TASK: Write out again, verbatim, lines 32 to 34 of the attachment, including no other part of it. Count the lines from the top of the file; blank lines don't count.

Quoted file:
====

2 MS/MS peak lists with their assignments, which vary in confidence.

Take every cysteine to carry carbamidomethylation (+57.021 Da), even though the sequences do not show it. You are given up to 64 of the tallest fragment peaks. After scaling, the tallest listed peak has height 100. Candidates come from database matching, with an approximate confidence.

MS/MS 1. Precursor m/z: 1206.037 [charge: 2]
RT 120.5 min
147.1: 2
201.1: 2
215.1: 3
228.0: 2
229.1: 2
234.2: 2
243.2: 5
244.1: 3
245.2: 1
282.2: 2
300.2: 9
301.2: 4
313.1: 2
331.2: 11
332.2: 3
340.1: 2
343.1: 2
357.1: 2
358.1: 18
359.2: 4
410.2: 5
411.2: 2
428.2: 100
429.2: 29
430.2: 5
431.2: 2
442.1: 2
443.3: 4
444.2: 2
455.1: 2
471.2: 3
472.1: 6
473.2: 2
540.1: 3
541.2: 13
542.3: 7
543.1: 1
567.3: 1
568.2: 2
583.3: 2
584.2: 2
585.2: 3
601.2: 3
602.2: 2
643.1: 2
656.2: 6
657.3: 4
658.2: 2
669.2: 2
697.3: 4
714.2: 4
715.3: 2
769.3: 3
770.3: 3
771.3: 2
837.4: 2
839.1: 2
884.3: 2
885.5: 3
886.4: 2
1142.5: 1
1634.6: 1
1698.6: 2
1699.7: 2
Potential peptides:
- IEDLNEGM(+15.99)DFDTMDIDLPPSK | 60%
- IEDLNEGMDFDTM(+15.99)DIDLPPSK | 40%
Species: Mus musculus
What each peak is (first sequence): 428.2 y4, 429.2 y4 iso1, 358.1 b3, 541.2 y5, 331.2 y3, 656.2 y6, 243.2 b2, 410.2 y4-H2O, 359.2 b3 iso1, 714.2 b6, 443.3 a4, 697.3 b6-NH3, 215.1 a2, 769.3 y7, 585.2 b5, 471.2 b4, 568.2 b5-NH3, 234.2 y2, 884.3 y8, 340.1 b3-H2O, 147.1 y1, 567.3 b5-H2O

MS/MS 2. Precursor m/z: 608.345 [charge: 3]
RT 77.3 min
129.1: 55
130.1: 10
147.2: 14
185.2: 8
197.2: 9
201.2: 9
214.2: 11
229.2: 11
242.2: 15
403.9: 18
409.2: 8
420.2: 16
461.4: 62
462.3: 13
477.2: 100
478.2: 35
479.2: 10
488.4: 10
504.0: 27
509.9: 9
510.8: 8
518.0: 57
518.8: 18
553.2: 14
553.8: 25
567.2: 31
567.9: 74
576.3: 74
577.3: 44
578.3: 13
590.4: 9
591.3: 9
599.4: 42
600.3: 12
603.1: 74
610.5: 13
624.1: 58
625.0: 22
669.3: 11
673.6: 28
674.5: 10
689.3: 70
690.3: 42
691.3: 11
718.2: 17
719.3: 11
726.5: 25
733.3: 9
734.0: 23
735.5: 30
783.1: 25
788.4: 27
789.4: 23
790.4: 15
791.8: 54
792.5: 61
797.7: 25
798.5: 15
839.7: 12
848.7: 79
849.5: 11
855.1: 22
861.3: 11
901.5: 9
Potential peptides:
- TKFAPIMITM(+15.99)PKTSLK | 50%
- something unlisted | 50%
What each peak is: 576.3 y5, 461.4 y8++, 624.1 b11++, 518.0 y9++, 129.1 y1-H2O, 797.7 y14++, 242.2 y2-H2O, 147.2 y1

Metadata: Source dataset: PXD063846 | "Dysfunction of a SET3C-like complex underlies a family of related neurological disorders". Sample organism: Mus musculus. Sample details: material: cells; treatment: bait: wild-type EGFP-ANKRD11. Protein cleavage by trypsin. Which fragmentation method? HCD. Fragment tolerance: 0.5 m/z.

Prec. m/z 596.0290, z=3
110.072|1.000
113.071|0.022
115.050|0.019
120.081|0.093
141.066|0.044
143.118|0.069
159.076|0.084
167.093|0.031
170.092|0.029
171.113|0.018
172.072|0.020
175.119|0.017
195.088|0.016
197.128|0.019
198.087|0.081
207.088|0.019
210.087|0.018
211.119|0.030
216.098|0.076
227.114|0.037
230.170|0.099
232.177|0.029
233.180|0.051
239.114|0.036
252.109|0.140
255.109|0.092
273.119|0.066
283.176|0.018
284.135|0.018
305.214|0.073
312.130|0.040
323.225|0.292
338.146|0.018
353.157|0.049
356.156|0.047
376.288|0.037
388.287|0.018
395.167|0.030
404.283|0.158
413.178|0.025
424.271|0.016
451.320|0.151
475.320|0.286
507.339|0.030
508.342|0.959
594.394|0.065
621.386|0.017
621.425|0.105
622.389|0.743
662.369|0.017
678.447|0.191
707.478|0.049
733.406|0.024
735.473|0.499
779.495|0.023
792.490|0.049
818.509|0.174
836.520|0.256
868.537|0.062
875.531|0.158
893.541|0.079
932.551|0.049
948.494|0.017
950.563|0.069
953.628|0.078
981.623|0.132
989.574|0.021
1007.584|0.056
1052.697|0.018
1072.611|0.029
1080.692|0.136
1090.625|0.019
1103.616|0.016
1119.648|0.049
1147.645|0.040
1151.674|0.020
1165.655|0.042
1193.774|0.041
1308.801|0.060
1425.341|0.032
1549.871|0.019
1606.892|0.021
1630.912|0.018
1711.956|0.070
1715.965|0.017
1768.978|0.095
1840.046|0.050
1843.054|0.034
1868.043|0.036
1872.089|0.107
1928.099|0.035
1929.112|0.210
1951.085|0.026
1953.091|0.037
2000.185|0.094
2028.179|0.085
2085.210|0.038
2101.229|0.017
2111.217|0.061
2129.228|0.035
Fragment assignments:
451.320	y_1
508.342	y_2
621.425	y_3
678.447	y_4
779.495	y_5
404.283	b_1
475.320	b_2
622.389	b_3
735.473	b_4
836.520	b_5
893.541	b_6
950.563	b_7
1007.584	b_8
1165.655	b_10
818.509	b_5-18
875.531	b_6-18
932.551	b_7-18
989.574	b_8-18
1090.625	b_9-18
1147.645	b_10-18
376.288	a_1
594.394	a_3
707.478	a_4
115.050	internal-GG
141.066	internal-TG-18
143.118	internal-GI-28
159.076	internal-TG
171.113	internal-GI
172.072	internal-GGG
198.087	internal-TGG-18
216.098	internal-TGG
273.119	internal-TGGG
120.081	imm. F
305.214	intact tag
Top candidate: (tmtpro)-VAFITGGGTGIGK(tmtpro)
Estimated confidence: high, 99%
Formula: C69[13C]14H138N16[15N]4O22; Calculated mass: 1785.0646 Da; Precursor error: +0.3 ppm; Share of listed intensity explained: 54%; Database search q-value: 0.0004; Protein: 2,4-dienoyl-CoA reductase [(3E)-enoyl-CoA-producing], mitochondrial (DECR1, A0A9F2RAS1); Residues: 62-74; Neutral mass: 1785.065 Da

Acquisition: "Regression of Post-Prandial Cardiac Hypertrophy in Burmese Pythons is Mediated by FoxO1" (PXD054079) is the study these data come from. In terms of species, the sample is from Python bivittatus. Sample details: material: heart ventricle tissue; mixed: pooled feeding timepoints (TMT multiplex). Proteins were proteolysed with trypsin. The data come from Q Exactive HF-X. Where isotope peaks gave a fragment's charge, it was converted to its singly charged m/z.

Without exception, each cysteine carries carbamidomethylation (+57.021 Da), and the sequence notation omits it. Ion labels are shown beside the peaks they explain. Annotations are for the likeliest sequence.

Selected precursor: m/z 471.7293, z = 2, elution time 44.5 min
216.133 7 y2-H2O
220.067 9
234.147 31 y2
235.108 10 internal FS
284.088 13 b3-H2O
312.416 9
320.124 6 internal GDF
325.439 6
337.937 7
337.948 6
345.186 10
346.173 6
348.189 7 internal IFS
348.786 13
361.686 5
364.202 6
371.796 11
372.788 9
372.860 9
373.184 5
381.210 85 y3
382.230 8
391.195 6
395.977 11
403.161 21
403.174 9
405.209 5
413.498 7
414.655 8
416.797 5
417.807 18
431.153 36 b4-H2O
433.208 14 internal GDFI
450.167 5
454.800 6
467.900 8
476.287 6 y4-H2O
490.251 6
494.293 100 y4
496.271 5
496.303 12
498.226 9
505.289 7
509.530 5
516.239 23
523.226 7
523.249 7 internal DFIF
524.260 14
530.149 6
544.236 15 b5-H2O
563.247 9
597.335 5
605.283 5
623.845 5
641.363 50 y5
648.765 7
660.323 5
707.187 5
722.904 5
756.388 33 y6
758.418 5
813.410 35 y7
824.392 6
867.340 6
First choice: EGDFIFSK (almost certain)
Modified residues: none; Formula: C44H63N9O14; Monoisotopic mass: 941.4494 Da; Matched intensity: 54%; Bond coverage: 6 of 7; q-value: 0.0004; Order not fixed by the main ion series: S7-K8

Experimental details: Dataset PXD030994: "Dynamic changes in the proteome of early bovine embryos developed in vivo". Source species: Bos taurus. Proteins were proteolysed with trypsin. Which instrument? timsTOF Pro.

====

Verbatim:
443.3: 4
444.2: 2
455.1: 2